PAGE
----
Humanity’s ability to harness fire has been crucial in the development of human civilization. That said, fire is a dangerous tool, and if flames grow out of control, they can kill and seriously injure people. Fortunately, firefighters help keep people safe by combating fires. Fire departments have evolved over the years and the use of various technologies and methods have made them more effective than ever before. For example, many organizations use fire department software, which can greatly improve operations and capabilities. That said, firefighting came from humble beginnings.
Fighting Fires in Ancient Times
Arguably, the ancient Greek Ctesibius, who lived from 285 to 222 BC in Alexandria, paved the way for modern firefighting with the invention of water pumps that could be used to combat flames. Before the creation of such pumps, fires were fought with simple tools, like buckets. Water pumps offered firefighters, who back then were mostly common citizens rising to the occasion, a powerful tool. That said, simple buckets were still very common.
The history of organized firefighting likely got its start in ancient Rome. At its peak, Rome was home to over a million people, making it then the largest city in the world. Unfortunately, Rome was also plagued by fires. In the year 6 A.D., after a major fire broke out, Emperor Caesar Augustus established the first known organized firefighting force, the Vigiles, which was made up of ex-slaves. The Corp of Vigeles trained specifically to fight fires but also acted as a night watch to deter criminal activity.
Unfortunately, while Rome was the first to establish a professional firefighting force, it wasn’t enough to prevent the Great Fire of Rome in the year 64 A.D. During this fire, roughly 70 percent of the city of Rome was destroyed. The fire raged for roughly 6 days and is believed to have killed hundreds of people.
Unfortunately, fires remained a grave threat long after the fall of the Roman Empire. Major fires would later strike medieval London, Paris, and elsewhere. The methods and tools used to fight fires were largely primitive, at least when compared to modern gear.
Dealing With Fires in Modern Times
Firefighting gear has come a long way over the years. So to have fire departments. As technology has progressed, it has helped drive technological change. Firefighting remained primitive until around the 17th century. The Great Fire of London in 1666 burned over 400 acres, destroyed upward of 13,000 houses, and consumed 87 churches. Ultimately, up to 85 percent of Londoners were left homeless.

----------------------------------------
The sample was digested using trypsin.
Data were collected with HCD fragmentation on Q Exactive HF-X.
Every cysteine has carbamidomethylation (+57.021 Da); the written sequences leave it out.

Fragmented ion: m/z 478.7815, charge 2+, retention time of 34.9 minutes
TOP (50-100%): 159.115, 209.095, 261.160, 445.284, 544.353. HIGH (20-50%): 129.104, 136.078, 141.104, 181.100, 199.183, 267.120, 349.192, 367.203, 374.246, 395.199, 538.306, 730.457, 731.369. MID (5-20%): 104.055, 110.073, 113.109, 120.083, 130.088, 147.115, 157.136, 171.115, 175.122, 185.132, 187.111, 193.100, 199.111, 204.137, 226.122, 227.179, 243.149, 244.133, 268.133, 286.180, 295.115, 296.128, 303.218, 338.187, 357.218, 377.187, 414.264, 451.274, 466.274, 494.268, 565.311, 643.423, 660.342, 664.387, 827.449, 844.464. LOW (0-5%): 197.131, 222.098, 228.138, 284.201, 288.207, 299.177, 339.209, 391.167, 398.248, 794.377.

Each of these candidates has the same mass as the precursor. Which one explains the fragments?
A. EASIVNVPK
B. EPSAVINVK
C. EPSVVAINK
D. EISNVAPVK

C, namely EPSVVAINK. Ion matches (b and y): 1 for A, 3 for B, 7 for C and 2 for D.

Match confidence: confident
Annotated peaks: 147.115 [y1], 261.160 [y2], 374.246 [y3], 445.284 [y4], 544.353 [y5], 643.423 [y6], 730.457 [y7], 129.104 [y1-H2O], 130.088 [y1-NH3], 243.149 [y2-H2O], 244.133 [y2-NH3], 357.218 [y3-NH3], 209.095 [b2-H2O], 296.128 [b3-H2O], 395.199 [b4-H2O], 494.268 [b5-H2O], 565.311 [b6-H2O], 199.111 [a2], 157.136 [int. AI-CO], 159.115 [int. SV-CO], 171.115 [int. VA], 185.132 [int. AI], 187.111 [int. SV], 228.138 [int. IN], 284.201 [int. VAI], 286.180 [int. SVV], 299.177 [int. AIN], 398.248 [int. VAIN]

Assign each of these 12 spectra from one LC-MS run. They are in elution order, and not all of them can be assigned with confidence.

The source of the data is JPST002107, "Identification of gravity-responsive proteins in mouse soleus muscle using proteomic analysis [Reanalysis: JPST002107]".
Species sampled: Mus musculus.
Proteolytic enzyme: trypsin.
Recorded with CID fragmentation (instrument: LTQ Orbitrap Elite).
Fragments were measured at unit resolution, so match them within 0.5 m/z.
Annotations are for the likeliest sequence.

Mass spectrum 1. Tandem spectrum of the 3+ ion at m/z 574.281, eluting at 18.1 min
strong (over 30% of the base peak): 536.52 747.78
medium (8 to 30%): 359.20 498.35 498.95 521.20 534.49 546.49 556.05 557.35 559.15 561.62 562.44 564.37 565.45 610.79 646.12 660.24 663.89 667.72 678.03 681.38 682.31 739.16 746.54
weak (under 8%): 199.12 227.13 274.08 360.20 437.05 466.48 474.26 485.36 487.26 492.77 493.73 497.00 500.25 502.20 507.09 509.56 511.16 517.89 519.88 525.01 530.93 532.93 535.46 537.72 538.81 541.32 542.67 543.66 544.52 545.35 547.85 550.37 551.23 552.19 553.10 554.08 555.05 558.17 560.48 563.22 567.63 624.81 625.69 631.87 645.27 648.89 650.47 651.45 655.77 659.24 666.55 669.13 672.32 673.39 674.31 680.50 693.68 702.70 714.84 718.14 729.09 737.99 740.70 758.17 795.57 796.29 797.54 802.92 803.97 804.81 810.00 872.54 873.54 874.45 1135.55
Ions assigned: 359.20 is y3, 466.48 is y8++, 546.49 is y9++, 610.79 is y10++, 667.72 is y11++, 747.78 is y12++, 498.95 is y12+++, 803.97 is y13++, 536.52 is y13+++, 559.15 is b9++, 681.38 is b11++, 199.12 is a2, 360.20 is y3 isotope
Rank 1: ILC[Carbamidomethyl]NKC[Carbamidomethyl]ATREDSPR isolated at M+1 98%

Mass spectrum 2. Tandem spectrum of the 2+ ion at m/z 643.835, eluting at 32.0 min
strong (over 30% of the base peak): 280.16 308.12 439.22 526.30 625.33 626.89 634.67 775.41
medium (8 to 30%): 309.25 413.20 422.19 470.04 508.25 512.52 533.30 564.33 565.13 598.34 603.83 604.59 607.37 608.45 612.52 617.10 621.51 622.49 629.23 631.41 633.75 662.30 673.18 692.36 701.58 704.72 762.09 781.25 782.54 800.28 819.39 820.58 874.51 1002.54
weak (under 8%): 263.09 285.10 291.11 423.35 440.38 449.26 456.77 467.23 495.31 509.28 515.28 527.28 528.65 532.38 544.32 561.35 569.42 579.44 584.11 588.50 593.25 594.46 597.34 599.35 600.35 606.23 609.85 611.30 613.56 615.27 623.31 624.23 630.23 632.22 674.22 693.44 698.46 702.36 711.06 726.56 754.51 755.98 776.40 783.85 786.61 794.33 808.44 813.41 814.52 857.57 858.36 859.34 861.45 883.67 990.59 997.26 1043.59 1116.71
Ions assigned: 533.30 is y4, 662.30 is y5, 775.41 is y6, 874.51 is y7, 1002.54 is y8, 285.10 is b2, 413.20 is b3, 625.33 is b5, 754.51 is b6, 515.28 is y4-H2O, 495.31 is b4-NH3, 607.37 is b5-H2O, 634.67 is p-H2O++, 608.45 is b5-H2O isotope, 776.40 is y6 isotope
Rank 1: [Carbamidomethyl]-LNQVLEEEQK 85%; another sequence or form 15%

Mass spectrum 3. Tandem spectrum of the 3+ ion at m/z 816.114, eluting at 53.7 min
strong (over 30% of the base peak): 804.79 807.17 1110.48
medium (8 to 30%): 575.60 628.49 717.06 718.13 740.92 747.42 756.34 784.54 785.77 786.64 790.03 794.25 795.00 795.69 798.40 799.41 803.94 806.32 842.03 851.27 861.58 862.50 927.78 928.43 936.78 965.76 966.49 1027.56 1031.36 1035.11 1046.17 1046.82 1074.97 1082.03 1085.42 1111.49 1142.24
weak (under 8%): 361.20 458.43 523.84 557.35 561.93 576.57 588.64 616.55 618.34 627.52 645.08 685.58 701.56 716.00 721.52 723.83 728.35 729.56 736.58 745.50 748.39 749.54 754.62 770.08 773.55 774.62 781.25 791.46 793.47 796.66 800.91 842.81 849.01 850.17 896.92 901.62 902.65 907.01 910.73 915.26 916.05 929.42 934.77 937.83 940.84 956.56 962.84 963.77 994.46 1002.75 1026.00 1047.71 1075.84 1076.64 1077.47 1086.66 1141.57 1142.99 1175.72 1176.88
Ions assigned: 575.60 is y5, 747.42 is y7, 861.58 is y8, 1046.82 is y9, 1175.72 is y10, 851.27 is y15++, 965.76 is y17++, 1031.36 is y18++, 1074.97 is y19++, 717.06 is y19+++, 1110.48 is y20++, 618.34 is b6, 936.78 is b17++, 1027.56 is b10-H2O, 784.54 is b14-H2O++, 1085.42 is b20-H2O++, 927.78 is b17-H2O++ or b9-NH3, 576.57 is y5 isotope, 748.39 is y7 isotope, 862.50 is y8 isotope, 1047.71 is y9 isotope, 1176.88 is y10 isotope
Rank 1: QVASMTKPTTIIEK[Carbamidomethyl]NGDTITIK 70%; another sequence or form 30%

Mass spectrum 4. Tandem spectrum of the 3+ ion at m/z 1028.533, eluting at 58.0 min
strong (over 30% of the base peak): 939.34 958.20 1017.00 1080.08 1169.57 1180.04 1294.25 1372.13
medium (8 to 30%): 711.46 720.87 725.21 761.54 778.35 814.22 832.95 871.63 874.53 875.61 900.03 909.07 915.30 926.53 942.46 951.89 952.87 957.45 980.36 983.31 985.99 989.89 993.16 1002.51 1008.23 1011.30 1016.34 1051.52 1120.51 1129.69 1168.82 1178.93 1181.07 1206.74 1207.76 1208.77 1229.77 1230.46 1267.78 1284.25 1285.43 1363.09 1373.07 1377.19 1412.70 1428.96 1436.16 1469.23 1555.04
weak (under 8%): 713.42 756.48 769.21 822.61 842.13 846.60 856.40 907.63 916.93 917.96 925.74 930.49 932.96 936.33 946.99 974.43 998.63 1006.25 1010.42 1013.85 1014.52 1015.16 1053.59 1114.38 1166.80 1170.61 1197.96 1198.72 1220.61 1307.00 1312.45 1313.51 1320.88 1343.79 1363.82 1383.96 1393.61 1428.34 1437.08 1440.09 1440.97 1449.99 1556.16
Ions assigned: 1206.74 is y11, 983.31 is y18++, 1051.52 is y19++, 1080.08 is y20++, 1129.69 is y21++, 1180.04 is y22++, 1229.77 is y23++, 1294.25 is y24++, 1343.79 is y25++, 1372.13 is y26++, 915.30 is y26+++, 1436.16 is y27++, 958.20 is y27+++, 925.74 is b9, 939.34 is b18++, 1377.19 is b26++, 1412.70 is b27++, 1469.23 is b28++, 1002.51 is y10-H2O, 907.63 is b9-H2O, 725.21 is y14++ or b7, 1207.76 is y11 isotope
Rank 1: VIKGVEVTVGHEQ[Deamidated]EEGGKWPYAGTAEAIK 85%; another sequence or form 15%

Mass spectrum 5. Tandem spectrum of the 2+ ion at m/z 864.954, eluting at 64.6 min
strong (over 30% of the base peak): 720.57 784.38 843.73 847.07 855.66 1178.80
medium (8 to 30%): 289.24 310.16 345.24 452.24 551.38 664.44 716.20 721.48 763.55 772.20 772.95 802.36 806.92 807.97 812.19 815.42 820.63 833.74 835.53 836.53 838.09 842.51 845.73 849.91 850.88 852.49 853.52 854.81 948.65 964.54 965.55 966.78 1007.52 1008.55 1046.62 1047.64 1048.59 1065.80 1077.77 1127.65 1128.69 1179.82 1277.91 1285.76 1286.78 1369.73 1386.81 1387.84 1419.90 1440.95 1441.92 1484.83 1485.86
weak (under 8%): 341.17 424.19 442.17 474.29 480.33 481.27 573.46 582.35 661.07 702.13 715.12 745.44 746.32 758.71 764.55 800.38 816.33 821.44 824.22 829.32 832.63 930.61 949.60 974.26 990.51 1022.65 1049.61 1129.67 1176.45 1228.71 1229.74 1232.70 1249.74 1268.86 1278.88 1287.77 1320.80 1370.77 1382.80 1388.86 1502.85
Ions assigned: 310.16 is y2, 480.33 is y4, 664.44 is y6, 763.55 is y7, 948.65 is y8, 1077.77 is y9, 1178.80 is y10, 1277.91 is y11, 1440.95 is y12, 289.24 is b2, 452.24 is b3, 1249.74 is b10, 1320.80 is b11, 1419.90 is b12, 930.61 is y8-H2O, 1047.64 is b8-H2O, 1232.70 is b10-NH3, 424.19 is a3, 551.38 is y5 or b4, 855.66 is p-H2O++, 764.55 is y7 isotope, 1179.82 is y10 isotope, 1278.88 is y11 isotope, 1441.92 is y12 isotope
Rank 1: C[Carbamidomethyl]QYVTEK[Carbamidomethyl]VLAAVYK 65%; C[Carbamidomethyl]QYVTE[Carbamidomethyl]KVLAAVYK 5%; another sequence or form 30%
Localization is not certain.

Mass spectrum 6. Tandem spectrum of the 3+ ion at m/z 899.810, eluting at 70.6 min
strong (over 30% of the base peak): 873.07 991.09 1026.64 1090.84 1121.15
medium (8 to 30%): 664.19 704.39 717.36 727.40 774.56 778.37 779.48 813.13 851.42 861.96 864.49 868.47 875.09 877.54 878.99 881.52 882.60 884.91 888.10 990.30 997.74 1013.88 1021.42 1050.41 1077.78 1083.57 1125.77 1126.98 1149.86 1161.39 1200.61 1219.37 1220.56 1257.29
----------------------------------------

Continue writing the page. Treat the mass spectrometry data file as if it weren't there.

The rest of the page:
Thankfully, just six people died during the incident, an astonishingly low number given how massive the fire was. Still, the fire illustrated a need to develop better tools and techniques for fighting fires. After the flames subsided, insurance companies convened and decided to set up firefighting brigades.
Inventors and tinkerers, meanwhile, got to work developing new tools and technologies to prevent, contain, and extinguish fires. In 1655, Hans Hautsch created what was likely the first fire engine. This engine required a lot of labor power. Indeed, 14 people would work a piston rod back and forth to create compressed air pressure, which could then be used to propel water up to 60 or so feet. Fire engines greatly improved firefighting.
Another major development was the invention of the Heiden hose in 1673. This hose was made out of leather, but unfortunately it was unstable and difficult to work with. Better hoses came along, however. In the early 1800s, cities began to use water mains and hoses to fight fires. In many cases, this greatly reduced the distance between the water source and the fire.
Fire engines propelled by combustion motors began to appear in the early 20th century, just as the automobile was becoming popular. While the early combustion fire engines were rather primitive by today’s standards, they marked an important breakthrough.
In the years since, firefighters have deployed planes, drones, and other tools to fight fires. Satellites can be used to track the spread of fires, allowing firefighters to put together better responses. Surveillance can also give people a heads-up of approaching fires, affording them to time to evacuate. NFIRS reporting software, meanwhile, makes it much easier to collect data.